A reliable method to reduce collagen scar formation in the lesioned rat spinal cord

S Hermanns, P Reiprich, H W Müller
Journal of Neuroscience Methods 2001 September 30, 110 (1): 141-6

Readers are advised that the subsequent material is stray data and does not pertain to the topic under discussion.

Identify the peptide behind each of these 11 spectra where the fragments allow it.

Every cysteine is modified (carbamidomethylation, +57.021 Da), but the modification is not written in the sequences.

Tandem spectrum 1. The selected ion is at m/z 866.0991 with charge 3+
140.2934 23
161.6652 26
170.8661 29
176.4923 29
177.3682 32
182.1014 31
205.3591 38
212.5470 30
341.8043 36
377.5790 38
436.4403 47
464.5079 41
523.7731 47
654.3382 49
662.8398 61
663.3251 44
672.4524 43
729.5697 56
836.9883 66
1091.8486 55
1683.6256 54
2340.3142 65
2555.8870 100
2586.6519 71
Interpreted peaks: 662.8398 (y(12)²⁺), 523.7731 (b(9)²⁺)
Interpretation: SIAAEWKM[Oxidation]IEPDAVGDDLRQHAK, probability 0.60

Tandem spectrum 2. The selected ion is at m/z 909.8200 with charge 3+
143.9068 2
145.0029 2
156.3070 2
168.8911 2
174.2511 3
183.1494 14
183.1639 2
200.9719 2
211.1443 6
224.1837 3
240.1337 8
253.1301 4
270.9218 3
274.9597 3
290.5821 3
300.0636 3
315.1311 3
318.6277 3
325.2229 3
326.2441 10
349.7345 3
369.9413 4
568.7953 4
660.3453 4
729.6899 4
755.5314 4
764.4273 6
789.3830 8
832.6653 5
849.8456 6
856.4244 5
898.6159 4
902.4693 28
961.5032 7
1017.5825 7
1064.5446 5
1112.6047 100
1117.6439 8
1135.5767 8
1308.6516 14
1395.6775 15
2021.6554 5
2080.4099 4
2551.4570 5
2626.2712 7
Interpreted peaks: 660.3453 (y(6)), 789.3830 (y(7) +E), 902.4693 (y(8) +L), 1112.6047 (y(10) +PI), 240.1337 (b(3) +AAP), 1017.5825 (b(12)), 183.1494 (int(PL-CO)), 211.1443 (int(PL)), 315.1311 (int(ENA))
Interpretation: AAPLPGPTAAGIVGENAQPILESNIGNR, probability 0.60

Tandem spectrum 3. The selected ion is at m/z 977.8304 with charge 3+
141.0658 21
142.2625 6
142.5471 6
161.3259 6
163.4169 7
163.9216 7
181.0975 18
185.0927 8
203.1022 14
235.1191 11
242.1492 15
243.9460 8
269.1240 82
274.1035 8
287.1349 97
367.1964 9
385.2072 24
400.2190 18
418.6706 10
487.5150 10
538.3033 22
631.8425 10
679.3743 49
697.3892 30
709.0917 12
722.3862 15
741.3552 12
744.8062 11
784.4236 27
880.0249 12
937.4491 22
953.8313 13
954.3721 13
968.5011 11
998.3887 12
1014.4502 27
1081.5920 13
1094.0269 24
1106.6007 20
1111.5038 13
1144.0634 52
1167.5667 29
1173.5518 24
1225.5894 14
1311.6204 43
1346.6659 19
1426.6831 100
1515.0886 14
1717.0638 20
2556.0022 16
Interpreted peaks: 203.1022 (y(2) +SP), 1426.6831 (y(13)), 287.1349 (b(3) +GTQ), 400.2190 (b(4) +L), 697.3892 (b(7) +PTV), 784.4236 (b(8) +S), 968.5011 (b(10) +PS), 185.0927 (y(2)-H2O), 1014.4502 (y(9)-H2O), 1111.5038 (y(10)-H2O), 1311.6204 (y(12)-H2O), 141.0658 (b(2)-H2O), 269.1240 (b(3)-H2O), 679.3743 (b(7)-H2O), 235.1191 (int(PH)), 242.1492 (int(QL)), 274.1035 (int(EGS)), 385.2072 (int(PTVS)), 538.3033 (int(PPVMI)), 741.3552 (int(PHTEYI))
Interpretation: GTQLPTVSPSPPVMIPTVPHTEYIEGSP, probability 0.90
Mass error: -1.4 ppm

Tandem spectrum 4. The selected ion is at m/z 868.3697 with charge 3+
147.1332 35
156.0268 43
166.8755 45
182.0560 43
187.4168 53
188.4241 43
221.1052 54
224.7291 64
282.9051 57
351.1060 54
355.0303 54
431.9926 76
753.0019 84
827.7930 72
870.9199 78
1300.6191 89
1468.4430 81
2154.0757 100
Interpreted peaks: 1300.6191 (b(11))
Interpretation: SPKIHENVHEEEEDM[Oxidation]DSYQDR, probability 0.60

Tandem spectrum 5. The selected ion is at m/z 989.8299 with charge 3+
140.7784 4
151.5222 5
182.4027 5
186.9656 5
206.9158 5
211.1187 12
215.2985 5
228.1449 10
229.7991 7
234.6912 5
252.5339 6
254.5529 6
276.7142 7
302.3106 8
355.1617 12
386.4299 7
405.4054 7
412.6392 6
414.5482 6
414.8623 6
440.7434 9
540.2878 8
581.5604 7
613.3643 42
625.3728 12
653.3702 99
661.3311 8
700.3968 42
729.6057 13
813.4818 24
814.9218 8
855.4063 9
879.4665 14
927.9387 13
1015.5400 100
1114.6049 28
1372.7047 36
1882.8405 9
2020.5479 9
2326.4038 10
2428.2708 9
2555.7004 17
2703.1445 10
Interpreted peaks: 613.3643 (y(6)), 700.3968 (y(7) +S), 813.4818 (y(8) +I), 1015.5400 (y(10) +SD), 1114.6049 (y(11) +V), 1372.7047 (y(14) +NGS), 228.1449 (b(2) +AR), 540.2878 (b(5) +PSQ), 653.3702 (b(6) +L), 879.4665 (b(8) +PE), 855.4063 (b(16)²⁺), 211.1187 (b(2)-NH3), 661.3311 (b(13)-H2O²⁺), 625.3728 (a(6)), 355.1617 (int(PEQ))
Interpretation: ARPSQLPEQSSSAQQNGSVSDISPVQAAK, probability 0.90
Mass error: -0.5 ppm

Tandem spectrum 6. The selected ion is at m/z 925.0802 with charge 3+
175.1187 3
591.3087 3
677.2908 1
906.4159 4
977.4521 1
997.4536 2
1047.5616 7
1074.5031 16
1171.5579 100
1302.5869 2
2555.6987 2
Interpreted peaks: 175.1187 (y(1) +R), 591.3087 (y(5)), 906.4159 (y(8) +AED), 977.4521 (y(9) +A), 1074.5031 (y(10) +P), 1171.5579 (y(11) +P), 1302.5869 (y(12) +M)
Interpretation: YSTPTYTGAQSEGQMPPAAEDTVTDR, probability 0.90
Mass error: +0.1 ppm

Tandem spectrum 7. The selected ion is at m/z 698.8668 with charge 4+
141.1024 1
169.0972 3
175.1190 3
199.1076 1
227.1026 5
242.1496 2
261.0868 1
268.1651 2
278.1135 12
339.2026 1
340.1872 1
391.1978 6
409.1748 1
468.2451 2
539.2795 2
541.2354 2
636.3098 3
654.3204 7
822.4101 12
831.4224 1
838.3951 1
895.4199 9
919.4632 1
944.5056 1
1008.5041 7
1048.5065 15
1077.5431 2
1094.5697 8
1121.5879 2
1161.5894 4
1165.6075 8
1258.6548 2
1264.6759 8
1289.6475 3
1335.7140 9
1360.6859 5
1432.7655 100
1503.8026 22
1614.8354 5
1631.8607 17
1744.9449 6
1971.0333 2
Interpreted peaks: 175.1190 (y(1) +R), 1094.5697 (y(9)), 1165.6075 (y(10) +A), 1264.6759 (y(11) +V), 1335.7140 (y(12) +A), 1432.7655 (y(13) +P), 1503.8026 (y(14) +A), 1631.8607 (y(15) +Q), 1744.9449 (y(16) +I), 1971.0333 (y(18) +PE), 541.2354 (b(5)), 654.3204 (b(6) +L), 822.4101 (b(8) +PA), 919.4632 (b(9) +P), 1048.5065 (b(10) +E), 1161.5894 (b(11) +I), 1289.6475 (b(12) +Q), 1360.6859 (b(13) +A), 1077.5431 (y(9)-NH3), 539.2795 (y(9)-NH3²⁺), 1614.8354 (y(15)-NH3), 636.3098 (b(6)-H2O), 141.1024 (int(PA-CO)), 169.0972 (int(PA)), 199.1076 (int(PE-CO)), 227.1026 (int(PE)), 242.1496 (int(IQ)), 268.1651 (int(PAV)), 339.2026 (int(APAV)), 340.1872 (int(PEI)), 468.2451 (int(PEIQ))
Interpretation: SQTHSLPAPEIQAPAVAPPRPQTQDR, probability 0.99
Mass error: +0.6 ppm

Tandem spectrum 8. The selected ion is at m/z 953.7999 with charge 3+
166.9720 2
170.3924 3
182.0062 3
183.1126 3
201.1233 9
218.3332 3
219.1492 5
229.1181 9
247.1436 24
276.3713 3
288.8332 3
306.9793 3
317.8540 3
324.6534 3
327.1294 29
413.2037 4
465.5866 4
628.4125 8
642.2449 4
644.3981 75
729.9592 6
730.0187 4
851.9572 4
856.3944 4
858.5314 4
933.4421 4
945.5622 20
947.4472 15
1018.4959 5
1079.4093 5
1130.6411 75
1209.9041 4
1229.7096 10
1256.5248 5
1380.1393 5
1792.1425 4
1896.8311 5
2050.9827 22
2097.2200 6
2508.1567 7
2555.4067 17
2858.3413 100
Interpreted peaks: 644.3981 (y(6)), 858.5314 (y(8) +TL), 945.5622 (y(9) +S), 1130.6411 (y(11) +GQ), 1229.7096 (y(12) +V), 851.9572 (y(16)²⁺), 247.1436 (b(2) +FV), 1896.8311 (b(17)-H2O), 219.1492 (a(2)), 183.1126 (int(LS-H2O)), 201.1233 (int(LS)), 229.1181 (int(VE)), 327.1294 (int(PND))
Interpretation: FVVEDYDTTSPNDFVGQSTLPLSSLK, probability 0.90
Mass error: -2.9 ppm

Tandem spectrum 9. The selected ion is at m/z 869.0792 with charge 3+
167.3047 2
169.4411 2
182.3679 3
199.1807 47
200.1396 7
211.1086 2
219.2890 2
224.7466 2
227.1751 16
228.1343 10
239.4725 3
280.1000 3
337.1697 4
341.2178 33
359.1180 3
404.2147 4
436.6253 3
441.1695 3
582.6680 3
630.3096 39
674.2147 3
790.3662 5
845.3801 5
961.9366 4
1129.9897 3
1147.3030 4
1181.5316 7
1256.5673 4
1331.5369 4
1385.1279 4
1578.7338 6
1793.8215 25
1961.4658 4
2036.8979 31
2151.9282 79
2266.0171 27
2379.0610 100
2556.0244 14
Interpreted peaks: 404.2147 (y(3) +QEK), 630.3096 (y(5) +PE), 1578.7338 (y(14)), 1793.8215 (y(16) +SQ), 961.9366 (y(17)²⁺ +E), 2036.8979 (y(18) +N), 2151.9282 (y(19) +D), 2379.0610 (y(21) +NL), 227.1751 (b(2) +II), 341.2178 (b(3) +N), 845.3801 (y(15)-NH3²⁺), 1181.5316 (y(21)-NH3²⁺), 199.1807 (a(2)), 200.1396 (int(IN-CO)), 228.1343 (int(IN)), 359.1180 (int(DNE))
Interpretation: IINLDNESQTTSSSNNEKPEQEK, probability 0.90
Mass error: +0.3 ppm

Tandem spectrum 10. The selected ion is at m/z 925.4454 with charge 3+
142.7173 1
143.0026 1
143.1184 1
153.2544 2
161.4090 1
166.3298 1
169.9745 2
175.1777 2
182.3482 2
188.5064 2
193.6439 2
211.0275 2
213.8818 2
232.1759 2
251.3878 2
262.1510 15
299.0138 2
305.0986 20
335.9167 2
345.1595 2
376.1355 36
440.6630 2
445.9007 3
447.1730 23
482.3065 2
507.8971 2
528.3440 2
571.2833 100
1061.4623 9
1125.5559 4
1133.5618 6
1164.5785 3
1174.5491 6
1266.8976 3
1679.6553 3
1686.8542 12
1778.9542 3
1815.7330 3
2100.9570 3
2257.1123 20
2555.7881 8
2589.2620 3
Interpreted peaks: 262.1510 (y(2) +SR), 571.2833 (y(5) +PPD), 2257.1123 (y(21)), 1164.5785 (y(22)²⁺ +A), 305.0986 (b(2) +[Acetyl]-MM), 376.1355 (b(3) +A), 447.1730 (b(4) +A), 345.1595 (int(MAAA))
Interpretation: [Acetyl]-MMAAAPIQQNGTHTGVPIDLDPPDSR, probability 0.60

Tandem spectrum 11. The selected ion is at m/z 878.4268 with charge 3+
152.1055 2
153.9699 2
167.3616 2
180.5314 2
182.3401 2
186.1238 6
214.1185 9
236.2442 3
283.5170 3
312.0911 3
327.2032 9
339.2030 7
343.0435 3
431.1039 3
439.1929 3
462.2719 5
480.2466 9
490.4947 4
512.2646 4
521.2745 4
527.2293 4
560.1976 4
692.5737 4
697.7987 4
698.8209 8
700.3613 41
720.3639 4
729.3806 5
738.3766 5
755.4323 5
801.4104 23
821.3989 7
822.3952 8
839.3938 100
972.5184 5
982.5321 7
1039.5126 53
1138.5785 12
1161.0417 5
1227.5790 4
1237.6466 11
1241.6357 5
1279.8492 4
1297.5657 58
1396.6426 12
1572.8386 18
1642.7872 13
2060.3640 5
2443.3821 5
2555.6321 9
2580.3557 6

Following traumatic injury, the formation of a glial scar and deposition of extracellular matrix (ECM) contributes to the regeneration failure in the adult mammalian central nervous system (CNS). Using a postcommissural fornix transection as a brain lesion model in rat, we have previously shown that the collagenous basement membrane (BM) at the lesion site is a major impediment for axon regeneration. Deposition of BM in this lesion model can be delayed by administration of the iron chelator 2,2'-bipyridine (BPY), an inhibitor of prolyl 4-hydroxylase (PH), a key enzyme of collagen biosynthesis. To examine whether this potential therapeutic approach is transferable to other CNS regions, we have chosen the mechanically lesioned rat spinal cord to investigate the effects of BPY administration on BM formation. Due to the close proximity of the lesion zone to meningeal fibroblasts, a cell-type secreting large amounts of collagen IV, BM deposition was much more extensive in the spinal cord than in the brain lesion. Neither immediate injections nor continuous application of BPY resulted in a detectable reduction of BM formation in the spinal cord. Only a combination of anti-scarring treatments including (i) injection of the more potent PH inhibitor [2,2'-bipyridine]-5,5'-dicarboxylic acid (BPY-DCA), (ii) selective inhibition of fibroblast proliferation and ECM production by 8-Br-cAMP, and (iii) continuous application of BPY-DCA, reduced the lesion-induced BM significantly. The present results clearly demonstrate, that the exclusive application of BPY according to a protocol designed for treatment of brain lesions is not sufficient to reduce BM formation in the lesioned adult rat spinal cord.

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